Patient controlled analgesia:

PCA is a unique way of administering pain medications. The medication is administered with the help of a pump. Patient has the freedom to control the amount and dose of the pain medication. The response time is minimal compared to intermittent administration by a nurse. Pain relief is achieved faster and satisfaction rates are higher. Any patient with basic understanding skills can benefit from the use of PCA. It has been used successfully in pediatric as well as geriatric populations. It has been used for hospital inpatients as well as ambulatory and home/ hospice use.

Common indications for PCA:

  1. Post-operative pain
  2. Severe acute pain
  3. Acute exacerbations of chronic pain
  4. Cancer pain
  5. Patients unable to take oral medications

Contra-indications:

  1. Poor understanding of the PCA
  2. Poor health care support for PCA

Routes: I.V. PCA and epidural (PCEA). Other routes are intrathecal / transdermal (E-Trans) / surgical incisional (On-Q pumps) / intra-articular (On-Q pumps) etc.

Drugs commonly used:

  1. Opioids: Morphine, Fentanyl and Hydromorphone
  2. Local anesthetics: Bupivacaine and Ropivacaine.
  3. Other drugs: Clonidine, Baclofen etc.
  4. Various combinations of the above drugs to achieve synergistic effect and to minimize side effects.

Settings:

  1. Concentration: The amount of the drug per ml of the solution. For example morphine concentration is 1 or 5 mg/ml.
  2. Total amount: 30 ml for IV pumps and 250 ml for epidural pumps.
  3. Loading dose: The dose given in frequent intervals to load the receptors and decrease severe pain. For example ‘morphine 2 mg q 5 minutes to a maximum of 20 mg’. Opioid tolerant patients will obviously need more. Individual titration is essential.
  4. Patient dose or demand dose: The dose provided by the pump when the patient presses the ‘button’. This obviates the need to call the nurse each time. For example morphine 2 mg. Opioid tolerant patients and patients in severe pain with movement (dynamic pain or incidental pain) may need more.
  5. Lockout interval: The time interval before the pump can provide the next dose. It is a safety feature. For example ‘morphine 2 mg every 10 minutes’ means that 10 minutes should pass before the pump can provide another dose of morphine. If the pain is not well controlled then the lockout interval may be decreased.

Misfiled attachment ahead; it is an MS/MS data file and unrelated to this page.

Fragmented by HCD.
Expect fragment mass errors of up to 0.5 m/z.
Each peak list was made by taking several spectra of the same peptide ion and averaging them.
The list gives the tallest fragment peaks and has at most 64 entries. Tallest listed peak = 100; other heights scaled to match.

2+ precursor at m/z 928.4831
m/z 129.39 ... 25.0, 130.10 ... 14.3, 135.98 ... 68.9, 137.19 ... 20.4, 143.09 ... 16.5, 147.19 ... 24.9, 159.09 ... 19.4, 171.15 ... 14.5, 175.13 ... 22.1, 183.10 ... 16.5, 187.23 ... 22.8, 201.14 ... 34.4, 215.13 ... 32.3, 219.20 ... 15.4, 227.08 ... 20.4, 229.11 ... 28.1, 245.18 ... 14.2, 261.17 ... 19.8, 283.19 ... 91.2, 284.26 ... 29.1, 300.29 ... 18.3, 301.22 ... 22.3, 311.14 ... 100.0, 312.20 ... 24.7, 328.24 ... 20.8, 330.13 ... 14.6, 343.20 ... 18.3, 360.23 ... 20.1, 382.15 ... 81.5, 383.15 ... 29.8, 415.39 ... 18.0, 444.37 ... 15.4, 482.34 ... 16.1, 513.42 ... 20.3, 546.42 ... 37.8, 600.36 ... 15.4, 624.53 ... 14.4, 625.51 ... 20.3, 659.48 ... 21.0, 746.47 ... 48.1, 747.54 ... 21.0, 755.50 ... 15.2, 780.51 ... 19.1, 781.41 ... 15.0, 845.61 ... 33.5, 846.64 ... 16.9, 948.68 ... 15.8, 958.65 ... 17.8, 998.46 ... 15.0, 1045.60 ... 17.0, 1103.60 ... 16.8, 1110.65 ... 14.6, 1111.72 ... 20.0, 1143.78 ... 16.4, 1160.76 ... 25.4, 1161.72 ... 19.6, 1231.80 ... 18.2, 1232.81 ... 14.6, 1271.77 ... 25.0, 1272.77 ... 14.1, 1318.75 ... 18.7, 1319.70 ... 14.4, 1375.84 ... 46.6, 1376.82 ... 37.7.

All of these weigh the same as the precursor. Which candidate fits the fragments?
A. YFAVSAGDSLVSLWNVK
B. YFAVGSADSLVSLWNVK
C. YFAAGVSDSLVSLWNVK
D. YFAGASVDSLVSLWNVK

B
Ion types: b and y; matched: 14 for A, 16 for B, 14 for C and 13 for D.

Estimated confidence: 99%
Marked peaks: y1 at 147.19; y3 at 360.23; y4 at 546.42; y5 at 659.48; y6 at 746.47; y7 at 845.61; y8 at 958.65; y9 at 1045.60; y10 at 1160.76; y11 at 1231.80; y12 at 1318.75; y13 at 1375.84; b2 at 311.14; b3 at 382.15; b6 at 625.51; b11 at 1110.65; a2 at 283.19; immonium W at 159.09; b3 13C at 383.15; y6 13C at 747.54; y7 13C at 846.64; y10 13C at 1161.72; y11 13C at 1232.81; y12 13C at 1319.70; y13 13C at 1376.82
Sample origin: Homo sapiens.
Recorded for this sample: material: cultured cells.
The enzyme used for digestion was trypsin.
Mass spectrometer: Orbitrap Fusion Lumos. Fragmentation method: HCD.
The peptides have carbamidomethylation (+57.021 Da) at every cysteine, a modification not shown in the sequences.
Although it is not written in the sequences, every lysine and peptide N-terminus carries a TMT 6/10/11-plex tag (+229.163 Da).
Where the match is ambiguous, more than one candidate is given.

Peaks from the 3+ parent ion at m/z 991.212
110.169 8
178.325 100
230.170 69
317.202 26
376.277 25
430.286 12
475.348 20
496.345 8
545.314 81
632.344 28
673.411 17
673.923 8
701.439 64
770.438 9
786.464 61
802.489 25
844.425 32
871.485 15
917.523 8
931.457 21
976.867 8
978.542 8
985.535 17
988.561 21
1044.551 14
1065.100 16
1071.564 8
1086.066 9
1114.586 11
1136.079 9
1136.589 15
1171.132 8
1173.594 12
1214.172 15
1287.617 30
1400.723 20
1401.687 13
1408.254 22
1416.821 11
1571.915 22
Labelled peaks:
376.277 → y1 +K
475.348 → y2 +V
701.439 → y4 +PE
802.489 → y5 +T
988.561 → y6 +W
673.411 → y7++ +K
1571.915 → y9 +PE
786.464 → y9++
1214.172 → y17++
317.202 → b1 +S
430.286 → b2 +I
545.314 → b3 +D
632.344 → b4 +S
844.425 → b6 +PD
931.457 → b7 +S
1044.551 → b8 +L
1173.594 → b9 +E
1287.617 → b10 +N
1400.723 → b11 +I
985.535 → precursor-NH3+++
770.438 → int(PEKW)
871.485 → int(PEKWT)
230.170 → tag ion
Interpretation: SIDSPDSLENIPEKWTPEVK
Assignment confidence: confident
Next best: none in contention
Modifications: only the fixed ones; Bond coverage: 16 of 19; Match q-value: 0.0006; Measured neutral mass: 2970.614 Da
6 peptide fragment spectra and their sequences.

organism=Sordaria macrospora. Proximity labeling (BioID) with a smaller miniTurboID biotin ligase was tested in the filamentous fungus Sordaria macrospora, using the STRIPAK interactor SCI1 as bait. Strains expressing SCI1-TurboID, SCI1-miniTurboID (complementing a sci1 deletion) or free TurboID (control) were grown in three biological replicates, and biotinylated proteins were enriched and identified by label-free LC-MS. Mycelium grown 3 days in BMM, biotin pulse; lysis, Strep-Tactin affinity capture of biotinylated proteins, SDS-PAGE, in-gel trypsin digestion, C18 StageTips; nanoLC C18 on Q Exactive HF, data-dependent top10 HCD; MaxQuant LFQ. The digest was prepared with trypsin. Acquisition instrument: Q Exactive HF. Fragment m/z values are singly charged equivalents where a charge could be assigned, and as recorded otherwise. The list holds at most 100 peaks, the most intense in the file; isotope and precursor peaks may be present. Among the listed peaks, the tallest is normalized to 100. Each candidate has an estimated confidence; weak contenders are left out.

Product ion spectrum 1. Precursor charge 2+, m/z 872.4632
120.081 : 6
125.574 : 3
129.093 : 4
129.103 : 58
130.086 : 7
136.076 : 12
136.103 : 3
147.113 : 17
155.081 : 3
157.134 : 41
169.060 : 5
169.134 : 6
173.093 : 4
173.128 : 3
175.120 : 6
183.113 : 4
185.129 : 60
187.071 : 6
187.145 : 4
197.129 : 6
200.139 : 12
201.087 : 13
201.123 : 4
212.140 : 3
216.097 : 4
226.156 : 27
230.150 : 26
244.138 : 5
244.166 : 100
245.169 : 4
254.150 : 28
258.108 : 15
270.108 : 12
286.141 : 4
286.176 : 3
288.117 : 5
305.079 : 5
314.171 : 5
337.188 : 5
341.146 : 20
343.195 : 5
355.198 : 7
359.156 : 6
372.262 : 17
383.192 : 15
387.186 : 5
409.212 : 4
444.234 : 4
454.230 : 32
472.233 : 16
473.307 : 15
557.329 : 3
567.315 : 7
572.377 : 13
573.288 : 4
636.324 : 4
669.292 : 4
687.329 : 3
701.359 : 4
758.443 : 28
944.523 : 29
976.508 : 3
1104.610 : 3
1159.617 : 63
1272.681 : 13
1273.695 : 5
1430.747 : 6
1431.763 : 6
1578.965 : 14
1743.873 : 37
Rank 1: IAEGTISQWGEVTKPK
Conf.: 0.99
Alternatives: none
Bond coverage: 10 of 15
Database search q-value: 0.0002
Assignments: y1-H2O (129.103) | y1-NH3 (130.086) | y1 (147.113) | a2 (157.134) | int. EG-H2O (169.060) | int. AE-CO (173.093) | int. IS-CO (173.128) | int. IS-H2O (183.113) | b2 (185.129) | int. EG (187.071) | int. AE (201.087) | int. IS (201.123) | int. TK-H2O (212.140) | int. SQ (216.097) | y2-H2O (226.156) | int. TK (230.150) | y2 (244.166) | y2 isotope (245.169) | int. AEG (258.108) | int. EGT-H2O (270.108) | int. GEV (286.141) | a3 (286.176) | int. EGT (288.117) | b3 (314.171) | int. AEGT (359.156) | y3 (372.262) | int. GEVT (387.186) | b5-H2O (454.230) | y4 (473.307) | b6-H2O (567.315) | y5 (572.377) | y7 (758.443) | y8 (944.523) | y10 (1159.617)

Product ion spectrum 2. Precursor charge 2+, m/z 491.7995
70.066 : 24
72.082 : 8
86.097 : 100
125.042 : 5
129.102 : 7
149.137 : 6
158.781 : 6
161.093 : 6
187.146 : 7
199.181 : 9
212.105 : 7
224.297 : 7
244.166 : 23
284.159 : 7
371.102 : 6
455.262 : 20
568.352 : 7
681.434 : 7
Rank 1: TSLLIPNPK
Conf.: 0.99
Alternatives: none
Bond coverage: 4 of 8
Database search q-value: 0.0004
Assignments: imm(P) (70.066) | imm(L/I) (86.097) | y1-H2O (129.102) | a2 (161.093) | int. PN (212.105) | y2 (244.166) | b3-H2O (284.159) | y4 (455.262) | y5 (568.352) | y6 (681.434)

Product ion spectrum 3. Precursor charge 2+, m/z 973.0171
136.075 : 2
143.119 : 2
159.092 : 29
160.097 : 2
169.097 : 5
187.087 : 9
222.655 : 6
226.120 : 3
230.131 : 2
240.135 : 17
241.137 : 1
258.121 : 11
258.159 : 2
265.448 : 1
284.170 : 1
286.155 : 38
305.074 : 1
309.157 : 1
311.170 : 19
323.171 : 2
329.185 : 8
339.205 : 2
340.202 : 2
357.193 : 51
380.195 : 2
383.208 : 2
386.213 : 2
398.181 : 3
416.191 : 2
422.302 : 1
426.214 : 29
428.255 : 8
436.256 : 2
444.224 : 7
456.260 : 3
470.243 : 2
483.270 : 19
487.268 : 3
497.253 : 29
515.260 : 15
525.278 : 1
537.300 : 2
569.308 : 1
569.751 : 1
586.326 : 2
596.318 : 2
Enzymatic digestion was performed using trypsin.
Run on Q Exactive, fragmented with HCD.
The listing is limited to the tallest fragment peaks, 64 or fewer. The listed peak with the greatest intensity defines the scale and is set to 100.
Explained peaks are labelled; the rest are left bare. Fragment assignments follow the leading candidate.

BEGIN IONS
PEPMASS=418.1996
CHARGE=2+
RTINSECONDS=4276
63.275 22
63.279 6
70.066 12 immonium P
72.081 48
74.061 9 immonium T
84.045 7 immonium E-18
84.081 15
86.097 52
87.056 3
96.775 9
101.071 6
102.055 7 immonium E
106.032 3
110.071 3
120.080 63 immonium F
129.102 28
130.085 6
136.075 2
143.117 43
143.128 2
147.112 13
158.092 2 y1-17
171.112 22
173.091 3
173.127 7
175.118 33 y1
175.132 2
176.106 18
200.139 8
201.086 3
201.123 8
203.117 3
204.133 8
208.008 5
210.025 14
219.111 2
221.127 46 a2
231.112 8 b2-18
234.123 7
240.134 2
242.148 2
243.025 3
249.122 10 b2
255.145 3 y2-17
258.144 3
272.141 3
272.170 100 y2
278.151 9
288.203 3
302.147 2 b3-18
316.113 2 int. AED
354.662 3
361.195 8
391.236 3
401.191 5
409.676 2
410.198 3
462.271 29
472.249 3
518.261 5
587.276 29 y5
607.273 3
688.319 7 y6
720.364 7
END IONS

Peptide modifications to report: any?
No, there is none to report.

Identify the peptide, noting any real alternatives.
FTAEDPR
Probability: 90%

6. Basal rate: Basal rate is the amount of drug given as a continuous infusion and is set per hour. For example ‘morphine 2 mg per hour’. Basal rate is useful in opioid tolerant patients, patients with severe rest pain and for nighttime analgesia. Obviously monitoring is essential to detect respiratory depression. Basal rate should NOT be initially used in opiate naïve patients.
  7. 1 or 4 hour limit: There is 4-hour limit with the IV PCA and 1-hour limit with epidural PCA (PCEA). The limit means that the pump can provide only the amount set within the time frame. The amount includes both the basal rate and the demand doses. The limit may be set lower for patients with multiple co-morbid conditions and set higher for opioid tolerant patients. This is again a safety feature and needs to be titrated on an individual basis and frequent re-assessments.

The PCA is used for as long as it is practical and tolerated. At the time of transition to other routes of use (most commonly oral medications) patients should be re-assessed and needs for analgesics reviewed. The last 12- or 24- hour requirements are noted and equiv.-analgesic conversions made for the alternate drugs and alternate routes. In general oral form of morphine is 3 times higher than the i.v form. 2/3rds of the total dose is given in a sustained release form for basal analgesia and 1/3rds as rescue medication for breakthrough pain. For example if the last 24-hour dose was 15 mg of morphine i.v, then oral morphine requirements would be 45 mg. Morphine ER (extended release) 15 mg po bid and Morphine IR (immediate release) 15 mg po prn q 4 hourly would be appropriate. If the patient needs too frequent rescue doses then the dose of the sustained release form should be increased. Rest pain is better controlled with sustained release forms and incidental pain is better controlled with immediate release forms.

Opioids should be combined with NSAIDs, pain adjuvants and modalities whenever possible. Rapid tapering of the opioids (25% less every day) is essential once the pain condition improves.

Complications and side effects of PCA:

  1. Side effects of opioids: respiratory depression, sedation, nausea, vomiting, itching, urinary retention and constipation. Most of the side effects improve with time except constipation that needs aggressive bowel program as soon as possible.
  2. Side effects of local anesthetics: hypotension, motor weakness, numbness and urinary retention.
  3. Pump issues: pump malfunction, catheter dislodgement, disconnections, kinking and infection.

NOTE: Patients, family, staff should all be informed that only the patient should press the PCA button.

Please refer to pain management guidelines in the clinical protocols of Loyola EMR for further details.